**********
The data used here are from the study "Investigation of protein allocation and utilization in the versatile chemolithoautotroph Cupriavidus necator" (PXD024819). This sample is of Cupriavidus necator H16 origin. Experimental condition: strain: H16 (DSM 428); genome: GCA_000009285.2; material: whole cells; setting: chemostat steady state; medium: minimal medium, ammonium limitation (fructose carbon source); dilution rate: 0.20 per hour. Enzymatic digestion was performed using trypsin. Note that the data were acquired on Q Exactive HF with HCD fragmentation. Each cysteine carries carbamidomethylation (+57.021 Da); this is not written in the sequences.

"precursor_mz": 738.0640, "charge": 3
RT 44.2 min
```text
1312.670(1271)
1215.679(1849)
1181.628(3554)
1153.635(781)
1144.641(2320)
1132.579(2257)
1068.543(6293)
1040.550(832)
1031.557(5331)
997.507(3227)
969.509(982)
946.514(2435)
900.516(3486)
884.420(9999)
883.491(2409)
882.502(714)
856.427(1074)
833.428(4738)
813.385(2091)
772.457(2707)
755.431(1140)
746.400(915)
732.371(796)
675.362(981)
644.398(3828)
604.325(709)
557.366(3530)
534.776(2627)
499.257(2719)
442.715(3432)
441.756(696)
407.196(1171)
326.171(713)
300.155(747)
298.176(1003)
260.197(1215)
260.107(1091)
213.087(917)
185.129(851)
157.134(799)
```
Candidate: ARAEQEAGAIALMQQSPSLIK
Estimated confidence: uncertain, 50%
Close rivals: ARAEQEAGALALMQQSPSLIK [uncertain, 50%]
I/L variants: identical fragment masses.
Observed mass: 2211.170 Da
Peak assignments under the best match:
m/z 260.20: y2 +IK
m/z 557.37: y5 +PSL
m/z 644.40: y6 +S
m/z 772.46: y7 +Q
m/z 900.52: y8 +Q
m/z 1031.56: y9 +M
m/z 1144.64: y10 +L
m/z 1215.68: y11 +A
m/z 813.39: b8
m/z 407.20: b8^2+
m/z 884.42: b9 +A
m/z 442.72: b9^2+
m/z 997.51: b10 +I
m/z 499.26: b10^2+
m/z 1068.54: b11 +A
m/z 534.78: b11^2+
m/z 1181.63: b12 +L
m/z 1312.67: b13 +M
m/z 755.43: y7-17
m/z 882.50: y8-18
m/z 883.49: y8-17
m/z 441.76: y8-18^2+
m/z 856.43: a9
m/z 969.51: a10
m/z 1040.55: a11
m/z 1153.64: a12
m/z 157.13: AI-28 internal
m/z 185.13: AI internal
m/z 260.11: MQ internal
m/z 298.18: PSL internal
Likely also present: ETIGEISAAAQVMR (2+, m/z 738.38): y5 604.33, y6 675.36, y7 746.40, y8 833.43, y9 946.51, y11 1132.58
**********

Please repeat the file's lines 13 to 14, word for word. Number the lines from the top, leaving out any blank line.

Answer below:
1031.557(5331)
997.507(3227)